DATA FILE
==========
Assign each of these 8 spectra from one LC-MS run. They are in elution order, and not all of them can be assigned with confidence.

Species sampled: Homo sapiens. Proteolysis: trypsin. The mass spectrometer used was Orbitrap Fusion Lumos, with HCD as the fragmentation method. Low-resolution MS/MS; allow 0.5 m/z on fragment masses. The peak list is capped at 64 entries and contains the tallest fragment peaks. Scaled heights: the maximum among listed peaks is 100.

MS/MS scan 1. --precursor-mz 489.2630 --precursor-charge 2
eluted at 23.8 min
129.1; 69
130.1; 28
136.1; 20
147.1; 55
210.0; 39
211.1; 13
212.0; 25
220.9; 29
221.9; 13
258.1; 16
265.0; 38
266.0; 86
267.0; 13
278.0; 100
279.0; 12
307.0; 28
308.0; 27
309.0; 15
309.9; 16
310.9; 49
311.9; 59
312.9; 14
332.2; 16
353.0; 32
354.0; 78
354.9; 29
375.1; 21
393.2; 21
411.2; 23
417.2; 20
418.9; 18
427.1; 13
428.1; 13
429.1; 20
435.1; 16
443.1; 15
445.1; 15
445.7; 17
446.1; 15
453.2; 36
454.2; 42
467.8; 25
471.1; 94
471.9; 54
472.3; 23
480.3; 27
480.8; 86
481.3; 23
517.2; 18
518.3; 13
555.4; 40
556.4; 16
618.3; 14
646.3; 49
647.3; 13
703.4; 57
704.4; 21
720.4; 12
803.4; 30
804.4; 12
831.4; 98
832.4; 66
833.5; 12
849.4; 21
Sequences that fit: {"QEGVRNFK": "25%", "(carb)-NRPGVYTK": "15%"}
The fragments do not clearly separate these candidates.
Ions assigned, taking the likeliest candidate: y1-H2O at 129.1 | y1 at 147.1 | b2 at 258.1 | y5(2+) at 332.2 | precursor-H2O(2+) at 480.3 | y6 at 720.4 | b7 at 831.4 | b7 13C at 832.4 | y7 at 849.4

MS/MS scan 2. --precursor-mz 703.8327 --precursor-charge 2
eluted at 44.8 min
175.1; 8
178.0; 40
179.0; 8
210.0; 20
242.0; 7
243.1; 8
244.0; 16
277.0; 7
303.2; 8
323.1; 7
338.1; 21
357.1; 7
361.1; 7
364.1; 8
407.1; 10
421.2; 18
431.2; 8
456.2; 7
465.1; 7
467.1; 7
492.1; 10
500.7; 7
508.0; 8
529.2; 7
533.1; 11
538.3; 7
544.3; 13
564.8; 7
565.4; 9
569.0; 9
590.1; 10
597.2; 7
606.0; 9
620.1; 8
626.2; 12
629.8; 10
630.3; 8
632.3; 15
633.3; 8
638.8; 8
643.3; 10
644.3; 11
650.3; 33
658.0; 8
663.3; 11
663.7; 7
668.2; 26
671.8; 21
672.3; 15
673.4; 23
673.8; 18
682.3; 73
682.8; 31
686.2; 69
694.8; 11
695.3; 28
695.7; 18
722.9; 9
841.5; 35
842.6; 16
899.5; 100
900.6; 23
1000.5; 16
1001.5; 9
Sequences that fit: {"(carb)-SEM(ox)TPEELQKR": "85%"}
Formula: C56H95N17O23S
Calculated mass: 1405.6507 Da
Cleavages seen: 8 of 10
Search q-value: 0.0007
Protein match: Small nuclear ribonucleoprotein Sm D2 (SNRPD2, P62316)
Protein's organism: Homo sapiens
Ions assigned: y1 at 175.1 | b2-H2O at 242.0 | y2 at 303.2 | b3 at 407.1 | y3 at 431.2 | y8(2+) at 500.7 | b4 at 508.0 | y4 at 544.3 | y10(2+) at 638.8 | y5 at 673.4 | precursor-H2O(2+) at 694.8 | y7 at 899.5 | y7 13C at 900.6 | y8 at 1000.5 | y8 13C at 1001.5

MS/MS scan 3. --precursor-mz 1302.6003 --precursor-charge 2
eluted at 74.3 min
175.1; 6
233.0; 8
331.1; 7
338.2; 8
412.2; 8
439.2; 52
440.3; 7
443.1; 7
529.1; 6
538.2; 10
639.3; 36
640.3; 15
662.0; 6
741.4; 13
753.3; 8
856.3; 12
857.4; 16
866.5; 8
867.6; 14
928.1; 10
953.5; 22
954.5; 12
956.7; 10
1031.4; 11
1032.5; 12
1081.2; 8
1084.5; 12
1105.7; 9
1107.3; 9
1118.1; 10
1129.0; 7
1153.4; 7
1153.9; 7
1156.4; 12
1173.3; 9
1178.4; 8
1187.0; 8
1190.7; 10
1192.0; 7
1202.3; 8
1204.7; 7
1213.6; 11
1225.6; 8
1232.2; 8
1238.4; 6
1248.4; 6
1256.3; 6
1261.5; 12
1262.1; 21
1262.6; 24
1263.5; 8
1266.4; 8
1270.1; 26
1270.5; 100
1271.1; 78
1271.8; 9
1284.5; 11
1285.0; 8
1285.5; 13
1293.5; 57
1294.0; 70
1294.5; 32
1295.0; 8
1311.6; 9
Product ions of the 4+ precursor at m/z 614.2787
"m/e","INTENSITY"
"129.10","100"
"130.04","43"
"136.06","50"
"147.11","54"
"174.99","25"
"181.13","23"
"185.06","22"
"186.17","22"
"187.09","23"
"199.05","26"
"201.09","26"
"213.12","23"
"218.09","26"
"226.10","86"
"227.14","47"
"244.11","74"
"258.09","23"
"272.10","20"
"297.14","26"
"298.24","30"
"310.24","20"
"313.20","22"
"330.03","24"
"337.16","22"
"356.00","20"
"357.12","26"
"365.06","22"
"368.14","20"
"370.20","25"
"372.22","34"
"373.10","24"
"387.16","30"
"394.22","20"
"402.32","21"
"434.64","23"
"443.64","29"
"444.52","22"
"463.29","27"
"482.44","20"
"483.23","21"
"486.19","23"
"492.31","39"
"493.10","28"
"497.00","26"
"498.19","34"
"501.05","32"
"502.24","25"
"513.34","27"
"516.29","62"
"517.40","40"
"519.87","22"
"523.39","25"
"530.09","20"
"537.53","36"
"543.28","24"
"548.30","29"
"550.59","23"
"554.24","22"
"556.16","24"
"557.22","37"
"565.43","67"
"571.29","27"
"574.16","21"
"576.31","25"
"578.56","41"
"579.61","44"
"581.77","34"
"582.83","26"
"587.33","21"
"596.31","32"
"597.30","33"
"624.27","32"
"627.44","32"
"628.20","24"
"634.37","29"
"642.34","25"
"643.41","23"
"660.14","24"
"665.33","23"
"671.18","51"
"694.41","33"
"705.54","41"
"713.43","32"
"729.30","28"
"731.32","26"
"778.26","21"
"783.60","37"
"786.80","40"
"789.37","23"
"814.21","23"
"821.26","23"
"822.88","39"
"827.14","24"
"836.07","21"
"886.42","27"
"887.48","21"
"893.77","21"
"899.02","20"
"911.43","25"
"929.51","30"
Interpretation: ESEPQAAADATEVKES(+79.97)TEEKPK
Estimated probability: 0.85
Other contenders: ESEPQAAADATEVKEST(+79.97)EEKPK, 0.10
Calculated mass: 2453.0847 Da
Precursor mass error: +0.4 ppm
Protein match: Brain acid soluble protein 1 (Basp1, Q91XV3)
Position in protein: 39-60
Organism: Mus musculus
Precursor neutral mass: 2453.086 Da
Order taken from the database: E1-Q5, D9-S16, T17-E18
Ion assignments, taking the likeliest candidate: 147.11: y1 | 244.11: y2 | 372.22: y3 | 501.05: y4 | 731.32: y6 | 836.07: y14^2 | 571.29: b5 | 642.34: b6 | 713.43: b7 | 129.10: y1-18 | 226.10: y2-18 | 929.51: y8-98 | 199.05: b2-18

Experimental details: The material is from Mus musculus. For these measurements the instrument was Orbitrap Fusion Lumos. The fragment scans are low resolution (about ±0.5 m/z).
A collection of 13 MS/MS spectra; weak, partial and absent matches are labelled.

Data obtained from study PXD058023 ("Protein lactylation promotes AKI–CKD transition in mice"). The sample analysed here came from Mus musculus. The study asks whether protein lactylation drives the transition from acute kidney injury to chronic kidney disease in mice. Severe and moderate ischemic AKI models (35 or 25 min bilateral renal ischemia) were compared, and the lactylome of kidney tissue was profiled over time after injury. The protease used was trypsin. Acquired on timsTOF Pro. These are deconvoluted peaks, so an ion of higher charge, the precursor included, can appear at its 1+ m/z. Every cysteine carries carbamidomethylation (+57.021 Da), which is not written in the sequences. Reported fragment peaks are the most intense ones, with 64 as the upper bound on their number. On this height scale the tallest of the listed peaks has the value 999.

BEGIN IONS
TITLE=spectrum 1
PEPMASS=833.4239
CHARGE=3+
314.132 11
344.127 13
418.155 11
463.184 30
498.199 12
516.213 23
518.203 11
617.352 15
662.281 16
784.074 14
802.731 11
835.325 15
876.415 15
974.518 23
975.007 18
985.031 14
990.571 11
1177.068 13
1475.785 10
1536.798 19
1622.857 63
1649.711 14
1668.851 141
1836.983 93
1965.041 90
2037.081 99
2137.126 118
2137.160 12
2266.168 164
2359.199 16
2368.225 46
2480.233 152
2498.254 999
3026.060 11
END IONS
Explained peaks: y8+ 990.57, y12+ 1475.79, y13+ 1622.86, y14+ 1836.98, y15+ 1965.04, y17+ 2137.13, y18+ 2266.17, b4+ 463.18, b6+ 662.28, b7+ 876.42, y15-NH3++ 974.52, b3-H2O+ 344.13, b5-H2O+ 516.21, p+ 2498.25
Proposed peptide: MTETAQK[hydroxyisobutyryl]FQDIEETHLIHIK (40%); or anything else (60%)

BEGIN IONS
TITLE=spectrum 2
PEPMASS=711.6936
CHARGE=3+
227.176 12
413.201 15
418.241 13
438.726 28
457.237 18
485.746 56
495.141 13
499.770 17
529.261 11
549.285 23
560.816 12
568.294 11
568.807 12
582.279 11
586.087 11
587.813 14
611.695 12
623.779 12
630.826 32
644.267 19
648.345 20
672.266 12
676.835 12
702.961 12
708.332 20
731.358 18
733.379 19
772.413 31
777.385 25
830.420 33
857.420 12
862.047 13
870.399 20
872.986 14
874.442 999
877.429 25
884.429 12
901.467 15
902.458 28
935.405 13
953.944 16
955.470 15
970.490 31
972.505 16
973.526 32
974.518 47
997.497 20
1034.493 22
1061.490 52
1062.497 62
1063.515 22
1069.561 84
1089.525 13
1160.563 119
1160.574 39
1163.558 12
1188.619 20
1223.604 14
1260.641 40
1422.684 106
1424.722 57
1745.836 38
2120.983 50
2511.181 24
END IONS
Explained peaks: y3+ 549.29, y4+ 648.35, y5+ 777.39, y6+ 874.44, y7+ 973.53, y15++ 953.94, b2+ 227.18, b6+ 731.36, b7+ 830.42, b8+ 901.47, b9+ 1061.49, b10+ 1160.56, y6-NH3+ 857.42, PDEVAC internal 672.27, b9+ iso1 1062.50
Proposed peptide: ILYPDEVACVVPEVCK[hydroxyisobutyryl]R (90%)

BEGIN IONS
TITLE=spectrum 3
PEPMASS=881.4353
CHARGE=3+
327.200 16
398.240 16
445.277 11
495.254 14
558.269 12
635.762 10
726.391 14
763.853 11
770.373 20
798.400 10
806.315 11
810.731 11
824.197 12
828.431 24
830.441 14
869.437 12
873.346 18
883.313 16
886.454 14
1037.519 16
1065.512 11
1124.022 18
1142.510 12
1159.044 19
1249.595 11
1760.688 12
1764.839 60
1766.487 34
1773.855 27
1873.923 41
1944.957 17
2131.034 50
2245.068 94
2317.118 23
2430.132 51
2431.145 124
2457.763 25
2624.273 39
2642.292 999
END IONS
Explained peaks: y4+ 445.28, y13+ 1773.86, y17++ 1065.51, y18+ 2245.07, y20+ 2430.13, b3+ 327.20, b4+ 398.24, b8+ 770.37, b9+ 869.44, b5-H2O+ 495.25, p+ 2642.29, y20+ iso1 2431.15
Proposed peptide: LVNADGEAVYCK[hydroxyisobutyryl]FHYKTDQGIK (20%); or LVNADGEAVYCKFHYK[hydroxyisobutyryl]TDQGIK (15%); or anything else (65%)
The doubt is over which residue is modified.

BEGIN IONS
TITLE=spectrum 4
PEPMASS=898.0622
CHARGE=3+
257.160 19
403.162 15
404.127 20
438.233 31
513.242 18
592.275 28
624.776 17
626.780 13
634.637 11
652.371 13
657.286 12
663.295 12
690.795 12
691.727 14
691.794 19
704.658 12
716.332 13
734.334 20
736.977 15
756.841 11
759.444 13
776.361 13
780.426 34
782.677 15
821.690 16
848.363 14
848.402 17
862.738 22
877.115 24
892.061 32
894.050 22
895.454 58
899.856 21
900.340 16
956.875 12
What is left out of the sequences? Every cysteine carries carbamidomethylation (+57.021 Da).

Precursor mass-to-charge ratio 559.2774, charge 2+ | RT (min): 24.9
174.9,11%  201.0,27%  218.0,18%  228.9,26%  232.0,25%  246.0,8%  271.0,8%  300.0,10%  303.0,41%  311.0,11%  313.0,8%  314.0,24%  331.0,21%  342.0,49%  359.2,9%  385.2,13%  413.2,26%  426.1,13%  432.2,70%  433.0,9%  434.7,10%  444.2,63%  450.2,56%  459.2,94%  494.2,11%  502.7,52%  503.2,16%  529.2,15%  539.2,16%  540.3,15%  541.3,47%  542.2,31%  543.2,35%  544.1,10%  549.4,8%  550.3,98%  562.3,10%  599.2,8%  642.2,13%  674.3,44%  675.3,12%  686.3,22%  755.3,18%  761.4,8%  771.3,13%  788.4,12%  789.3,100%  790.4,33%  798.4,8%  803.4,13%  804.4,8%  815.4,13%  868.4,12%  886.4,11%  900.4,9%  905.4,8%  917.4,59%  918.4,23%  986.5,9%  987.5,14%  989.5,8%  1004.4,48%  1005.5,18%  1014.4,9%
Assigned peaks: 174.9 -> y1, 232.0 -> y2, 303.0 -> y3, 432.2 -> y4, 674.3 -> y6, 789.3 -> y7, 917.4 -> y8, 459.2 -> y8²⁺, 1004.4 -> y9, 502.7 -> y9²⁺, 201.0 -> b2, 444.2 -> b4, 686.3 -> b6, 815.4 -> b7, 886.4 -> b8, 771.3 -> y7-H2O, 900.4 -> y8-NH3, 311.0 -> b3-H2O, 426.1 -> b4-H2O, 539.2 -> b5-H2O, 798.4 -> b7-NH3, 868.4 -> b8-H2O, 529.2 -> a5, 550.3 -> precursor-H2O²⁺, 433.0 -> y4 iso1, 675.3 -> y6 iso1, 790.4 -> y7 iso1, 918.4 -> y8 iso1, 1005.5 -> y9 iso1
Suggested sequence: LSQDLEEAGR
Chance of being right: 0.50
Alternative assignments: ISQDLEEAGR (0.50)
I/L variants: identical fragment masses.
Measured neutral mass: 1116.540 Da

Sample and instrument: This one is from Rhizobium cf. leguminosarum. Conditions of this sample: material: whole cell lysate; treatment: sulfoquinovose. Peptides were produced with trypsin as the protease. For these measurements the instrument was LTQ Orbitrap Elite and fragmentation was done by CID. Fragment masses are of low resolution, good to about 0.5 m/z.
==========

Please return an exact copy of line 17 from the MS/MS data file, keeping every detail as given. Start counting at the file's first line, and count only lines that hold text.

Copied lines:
267.0; 13